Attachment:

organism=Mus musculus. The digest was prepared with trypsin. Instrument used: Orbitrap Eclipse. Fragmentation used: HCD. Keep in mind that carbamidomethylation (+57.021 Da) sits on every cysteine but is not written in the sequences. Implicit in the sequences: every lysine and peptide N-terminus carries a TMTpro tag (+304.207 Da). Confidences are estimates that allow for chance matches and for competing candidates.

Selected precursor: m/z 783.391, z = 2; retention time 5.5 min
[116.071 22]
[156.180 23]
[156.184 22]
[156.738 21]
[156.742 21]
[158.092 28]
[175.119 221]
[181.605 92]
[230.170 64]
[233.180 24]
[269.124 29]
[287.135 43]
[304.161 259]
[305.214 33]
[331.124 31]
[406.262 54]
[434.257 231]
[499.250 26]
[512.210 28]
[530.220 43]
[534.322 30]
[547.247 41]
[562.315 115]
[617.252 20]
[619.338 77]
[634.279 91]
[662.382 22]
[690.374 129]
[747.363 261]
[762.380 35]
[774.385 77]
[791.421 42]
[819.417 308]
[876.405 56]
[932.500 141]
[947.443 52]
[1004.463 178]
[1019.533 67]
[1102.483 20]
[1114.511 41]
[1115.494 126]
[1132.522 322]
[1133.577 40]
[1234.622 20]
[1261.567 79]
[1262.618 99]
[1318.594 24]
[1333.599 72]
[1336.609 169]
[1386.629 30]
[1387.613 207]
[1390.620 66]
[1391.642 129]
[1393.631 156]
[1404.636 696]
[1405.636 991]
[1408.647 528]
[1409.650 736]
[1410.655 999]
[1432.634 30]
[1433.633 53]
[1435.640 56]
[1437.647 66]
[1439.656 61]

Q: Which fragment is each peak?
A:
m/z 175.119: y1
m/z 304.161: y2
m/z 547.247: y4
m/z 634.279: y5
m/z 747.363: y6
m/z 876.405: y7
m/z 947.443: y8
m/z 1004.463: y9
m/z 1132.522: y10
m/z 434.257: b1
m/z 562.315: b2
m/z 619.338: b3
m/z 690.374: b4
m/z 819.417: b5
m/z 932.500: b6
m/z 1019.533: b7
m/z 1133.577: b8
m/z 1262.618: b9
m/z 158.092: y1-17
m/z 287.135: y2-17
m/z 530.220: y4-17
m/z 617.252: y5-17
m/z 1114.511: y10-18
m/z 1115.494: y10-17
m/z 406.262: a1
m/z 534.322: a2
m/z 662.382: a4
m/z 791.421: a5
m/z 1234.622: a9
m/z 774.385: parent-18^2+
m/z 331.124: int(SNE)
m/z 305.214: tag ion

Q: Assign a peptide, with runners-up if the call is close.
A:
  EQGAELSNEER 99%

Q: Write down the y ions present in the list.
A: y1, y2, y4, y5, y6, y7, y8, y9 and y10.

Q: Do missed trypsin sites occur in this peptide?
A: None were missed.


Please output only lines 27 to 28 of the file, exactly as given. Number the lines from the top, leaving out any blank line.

[619.338 77]
[634.279 91]